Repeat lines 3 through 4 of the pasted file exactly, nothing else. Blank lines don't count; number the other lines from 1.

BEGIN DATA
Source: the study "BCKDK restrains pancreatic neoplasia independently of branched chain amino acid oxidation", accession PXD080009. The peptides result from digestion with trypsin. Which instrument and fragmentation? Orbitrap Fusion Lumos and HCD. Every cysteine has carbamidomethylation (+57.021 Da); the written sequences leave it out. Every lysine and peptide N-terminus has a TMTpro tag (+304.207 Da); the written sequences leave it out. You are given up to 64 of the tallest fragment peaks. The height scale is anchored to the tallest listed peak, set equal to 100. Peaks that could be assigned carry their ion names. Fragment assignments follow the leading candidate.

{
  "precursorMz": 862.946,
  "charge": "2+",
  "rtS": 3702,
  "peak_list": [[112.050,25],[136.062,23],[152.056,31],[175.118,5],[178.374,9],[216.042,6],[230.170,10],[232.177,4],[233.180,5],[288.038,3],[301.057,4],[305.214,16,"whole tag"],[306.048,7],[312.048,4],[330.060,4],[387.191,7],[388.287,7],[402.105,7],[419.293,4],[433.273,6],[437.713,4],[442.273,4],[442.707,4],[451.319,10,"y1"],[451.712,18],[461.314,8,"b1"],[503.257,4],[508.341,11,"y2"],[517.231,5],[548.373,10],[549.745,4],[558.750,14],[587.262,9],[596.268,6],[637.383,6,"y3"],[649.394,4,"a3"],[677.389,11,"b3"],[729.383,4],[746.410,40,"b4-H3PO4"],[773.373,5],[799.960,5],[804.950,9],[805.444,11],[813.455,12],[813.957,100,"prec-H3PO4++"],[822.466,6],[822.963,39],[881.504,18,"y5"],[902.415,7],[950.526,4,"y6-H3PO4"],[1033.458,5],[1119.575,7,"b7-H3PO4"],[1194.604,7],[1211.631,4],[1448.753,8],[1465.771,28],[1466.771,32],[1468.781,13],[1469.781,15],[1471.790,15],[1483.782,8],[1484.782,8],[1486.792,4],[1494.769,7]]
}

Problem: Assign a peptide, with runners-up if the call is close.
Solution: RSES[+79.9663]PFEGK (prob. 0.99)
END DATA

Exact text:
  "precursorMz": 862.946,
  "charge": "2+",